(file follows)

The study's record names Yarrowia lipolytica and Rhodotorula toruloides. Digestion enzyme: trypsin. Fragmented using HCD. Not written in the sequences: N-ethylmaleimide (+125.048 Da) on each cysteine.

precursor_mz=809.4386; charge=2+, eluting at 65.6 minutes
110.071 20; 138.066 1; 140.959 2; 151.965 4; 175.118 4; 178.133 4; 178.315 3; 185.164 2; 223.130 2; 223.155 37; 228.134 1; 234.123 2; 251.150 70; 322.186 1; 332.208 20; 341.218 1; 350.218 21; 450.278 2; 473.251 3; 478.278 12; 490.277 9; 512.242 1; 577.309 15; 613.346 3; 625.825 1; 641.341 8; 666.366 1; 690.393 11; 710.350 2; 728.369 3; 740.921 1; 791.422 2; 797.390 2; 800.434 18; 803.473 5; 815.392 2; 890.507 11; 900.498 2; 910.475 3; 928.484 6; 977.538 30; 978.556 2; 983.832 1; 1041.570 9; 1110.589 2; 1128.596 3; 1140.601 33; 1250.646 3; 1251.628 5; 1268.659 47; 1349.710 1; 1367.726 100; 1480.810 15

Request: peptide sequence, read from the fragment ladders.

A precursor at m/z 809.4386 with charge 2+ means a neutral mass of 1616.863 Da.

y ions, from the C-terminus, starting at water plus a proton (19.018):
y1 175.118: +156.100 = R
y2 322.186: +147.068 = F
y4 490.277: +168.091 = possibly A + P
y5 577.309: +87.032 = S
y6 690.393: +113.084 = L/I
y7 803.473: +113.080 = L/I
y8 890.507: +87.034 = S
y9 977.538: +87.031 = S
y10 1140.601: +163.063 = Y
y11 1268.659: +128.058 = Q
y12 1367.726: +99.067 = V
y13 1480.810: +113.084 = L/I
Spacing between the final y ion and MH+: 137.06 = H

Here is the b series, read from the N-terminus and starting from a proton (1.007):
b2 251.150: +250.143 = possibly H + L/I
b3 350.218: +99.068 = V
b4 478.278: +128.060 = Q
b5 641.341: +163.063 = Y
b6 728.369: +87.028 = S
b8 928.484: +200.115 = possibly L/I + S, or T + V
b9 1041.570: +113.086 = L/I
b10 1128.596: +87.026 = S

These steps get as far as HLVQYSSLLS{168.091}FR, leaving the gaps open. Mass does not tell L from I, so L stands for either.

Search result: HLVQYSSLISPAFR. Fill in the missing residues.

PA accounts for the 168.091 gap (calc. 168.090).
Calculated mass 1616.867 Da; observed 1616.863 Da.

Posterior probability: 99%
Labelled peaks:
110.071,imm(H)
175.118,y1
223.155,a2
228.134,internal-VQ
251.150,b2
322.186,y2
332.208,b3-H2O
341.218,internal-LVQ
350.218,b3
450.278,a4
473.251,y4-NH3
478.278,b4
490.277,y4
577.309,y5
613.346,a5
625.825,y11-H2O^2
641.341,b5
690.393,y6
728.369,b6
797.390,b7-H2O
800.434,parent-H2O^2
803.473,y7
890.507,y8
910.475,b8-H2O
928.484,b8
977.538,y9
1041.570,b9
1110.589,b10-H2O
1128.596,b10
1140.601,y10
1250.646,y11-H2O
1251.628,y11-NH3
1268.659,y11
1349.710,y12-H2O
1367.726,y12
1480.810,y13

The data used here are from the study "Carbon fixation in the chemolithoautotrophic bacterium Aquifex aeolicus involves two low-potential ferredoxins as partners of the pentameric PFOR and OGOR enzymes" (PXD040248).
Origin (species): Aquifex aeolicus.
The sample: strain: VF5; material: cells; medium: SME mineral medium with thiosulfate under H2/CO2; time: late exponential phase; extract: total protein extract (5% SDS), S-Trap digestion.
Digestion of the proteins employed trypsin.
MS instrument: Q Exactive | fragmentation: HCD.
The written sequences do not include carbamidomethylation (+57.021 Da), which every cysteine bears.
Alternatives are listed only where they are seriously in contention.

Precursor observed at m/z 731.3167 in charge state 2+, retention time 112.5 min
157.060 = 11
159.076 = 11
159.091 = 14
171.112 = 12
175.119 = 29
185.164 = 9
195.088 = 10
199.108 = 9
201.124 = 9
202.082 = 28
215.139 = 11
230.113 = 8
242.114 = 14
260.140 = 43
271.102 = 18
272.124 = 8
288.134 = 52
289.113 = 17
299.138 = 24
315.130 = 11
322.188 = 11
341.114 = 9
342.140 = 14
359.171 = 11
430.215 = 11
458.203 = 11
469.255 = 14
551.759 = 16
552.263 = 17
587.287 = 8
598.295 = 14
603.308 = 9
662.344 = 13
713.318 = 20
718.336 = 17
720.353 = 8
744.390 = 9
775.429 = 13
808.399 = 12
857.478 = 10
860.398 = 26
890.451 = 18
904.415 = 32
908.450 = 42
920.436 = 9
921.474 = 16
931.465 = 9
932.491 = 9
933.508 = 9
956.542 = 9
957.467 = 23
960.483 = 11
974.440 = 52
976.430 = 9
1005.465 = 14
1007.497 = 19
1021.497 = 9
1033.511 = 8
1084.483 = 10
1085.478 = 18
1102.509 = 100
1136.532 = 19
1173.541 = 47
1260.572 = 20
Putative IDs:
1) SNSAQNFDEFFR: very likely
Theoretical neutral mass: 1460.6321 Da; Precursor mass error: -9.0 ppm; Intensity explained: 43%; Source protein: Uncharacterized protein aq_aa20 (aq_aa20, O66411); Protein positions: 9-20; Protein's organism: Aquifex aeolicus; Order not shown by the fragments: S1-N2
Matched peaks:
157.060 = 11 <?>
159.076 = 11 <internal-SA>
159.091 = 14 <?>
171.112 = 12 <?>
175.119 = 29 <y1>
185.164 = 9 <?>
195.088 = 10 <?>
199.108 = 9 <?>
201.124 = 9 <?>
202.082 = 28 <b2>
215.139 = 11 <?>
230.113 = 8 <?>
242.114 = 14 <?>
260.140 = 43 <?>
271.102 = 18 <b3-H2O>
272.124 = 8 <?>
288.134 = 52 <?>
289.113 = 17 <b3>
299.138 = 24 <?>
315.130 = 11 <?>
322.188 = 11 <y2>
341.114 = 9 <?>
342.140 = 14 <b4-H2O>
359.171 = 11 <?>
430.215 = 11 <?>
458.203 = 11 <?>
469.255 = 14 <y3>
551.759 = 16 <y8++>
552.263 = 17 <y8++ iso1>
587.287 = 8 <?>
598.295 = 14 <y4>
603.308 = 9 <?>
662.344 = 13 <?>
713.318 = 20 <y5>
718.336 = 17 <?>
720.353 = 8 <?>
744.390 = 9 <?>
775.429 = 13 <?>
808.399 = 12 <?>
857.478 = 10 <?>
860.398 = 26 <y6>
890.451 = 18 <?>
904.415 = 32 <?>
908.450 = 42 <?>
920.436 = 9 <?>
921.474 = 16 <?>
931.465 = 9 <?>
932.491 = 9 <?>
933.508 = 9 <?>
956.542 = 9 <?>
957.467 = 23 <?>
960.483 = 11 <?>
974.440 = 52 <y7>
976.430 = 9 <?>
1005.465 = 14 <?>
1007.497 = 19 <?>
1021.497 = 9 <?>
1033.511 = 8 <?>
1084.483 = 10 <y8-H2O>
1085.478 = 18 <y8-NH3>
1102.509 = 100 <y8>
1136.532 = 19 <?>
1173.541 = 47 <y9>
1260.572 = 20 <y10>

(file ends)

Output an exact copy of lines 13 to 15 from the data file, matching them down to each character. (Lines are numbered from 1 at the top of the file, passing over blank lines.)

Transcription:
y8 890.507: +87.034 = S
y9 977.538: +87.031 = S
y10 1140.601: +163.063 = Y